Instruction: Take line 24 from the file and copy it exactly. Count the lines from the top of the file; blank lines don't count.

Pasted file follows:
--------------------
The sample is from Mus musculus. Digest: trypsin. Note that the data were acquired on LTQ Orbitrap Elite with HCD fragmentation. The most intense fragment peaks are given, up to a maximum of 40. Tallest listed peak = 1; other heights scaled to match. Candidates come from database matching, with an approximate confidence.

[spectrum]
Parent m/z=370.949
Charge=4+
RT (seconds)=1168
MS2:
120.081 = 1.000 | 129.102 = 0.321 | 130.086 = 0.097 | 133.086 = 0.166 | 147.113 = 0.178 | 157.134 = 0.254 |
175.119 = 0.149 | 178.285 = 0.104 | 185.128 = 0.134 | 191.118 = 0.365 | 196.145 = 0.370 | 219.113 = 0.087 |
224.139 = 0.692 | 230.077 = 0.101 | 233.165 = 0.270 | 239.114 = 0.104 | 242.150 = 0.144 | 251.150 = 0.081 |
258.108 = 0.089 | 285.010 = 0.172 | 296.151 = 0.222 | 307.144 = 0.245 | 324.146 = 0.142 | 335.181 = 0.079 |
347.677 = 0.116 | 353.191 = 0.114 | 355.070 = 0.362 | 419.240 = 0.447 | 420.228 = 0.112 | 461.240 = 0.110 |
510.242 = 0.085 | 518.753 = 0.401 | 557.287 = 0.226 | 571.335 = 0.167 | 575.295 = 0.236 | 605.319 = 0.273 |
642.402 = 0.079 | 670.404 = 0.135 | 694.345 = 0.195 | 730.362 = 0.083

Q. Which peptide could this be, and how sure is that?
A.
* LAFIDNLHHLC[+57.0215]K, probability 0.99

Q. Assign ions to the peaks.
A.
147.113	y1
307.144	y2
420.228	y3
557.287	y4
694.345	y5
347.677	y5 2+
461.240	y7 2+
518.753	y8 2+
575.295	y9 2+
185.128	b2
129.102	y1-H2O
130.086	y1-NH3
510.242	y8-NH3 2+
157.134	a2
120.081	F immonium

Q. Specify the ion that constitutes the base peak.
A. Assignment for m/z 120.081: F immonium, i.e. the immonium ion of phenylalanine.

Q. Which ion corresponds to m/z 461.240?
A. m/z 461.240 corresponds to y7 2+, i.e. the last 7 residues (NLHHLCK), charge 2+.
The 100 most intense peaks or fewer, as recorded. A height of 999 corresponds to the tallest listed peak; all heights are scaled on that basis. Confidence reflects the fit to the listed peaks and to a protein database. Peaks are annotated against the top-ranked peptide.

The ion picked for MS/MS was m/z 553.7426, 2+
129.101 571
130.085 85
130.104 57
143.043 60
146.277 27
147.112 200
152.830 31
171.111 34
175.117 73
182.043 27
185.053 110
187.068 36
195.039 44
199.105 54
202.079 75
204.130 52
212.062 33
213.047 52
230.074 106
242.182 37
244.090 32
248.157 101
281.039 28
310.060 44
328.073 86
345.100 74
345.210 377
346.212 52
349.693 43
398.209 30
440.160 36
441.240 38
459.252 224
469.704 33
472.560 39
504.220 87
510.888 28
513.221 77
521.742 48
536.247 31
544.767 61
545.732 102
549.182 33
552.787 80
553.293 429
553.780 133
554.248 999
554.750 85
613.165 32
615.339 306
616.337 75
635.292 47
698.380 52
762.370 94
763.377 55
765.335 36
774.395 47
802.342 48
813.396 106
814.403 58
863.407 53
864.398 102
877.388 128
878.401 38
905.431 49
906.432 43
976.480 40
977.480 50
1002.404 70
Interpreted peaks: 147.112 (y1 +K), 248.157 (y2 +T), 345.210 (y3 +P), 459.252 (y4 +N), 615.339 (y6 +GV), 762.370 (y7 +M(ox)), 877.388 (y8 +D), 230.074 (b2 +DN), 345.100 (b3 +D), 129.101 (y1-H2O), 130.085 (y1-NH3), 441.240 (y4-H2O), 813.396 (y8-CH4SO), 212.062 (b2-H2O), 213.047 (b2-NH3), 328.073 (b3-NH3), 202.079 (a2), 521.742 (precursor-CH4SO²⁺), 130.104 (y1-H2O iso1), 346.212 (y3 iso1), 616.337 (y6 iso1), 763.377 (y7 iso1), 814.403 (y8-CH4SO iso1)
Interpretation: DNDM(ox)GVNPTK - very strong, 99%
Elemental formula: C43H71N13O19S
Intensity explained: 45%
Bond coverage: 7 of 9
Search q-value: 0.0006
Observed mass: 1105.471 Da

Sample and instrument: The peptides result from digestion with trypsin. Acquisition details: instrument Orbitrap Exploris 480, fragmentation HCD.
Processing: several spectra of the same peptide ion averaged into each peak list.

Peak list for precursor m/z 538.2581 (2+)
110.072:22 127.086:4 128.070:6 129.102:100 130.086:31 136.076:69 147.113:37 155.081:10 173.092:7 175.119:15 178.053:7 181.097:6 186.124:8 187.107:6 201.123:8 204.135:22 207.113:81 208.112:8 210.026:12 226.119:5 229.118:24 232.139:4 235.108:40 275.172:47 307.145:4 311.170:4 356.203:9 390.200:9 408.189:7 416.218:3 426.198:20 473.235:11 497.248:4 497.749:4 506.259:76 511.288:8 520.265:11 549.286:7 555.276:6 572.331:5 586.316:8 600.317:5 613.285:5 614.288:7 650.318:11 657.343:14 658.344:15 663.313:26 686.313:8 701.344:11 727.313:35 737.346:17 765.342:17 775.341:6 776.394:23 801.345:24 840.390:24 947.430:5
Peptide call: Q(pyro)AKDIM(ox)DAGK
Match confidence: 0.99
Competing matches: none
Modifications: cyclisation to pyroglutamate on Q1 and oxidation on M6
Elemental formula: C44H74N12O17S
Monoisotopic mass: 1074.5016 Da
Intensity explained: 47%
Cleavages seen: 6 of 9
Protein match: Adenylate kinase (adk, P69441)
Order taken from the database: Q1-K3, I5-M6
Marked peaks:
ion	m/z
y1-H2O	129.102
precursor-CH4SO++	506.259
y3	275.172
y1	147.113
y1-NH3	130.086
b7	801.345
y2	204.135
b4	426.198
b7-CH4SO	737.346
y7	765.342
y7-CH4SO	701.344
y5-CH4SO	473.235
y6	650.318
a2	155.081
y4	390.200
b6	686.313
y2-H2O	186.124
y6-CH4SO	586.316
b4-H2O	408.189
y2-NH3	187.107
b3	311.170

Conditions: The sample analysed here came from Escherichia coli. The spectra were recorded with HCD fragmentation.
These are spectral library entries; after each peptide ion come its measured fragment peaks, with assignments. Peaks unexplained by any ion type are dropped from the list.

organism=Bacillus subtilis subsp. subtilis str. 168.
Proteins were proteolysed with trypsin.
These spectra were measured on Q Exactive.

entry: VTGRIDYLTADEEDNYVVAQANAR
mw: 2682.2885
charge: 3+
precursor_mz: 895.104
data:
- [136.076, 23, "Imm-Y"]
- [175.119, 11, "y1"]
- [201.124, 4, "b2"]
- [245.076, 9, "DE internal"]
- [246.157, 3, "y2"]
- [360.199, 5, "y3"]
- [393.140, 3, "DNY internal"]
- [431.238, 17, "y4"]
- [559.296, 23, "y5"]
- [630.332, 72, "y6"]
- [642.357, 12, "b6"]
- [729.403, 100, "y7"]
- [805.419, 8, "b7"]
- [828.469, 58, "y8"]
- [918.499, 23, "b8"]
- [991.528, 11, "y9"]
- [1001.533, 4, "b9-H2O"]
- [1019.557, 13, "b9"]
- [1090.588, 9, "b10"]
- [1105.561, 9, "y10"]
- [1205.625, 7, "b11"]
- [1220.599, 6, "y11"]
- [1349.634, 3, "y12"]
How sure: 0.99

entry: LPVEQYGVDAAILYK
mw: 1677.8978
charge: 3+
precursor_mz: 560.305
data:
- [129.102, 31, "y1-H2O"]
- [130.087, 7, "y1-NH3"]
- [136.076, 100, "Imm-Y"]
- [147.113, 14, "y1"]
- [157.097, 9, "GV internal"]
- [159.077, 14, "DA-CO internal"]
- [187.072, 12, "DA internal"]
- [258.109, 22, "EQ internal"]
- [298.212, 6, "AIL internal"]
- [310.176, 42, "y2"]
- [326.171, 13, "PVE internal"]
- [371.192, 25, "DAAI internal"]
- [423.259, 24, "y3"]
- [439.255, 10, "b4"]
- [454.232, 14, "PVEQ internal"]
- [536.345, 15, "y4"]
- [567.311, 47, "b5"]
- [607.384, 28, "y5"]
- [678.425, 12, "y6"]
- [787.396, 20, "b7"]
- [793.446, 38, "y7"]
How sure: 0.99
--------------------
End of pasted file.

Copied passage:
347.677	y5 2+